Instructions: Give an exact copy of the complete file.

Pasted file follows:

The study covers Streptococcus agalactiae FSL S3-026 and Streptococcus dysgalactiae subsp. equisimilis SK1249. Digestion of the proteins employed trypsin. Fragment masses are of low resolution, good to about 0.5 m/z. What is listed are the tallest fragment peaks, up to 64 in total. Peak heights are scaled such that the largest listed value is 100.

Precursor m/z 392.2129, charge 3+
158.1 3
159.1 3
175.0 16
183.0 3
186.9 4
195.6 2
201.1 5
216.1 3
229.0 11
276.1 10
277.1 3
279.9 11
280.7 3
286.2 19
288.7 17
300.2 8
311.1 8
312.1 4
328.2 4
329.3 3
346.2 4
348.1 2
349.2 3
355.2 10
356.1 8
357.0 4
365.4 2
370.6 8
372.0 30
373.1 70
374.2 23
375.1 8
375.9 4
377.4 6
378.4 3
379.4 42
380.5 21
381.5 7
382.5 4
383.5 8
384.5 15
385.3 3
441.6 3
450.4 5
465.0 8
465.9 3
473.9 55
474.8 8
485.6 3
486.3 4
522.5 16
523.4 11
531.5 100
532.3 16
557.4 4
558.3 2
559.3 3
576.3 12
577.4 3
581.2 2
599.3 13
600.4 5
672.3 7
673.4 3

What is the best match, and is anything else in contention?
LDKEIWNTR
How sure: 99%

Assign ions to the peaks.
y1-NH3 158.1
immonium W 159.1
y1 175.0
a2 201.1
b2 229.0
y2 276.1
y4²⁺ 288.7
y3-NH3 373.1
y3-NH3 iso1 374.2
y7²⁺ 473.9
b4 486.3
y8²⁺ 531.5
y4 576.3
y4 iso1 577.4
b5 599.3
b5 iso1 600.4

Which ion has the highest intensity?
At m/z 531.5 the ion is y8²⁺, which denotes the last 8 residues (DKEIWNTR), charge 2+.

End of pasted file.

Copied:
The study covers Streptococcus agalactiae FSL S3-026 and Streptococcus dysgalactiae subsp. equisimilis SK1249. Digestion of the proteins employed trypsin. Fragment masses are of low resolution, good to about 0.5 m/z. What is listed are the tallest fragment peaks, up to 64 in total. Peak heights are scaled such that the largest listed value is 100.

Precursor m/z 392.2129, charge 3+
158.1 3
159.1 3
175.0 16
183.0 3
186.9 4
195.6 2
201.1 5
216.1 3
229.0 11
276.1 10
277.1 3
279.9 11
280.7 3
286.2 19
288.7 17
300.2 8
311.1 8
312.1 4
328.2 4
329.3 3
346.2 4
348.1 2
349.2 3
355.2 10
356.1 8
357.0 4
365.4 2
370.6 8
372.0 30
373.1 70
374.2 23
375.1 8
375.9 4
377.4 6
378.4 3
379.4 42
380.5 21
381.5 7
382.5 4
383.5 8
384.5 15
385.3 3
441.6 3
450.4 5
465.0 8
465.9 3
473.9 55
474.8 8
485.6 3
486.3 4
522.5 16
523.4 11
531.5 100
532.3 16
557.4 4
558.3 2
559.3 3
576.3 12
577.4 3
581.2 2
599.3 13
600.4 5
672.3 7
673.4 3

What is the best match, and is anything else in contention?
LDKEIWNTR
How sure: 99%

Assign ions to the peaks.
y1-NH3 158.1
immonium W 159.1
y1 175.0
a2 201.1
b2 229.0
y2 276.1
y4²⁺ 288.7
y3-NH3 373.1
y3-NH3 iso1 374.2
y7²⁺ 473.9
b4 486.3
y8²⁺ 531.5
y4 576.3
y4 iso1 577.4
b5 599.3
b5 iso1 600.4

Which ion has the highest intensity?
At m/z 531.5 the ion is y8²⁺, which denotes the last 8 residues (DKEIWNTR), charge 2+.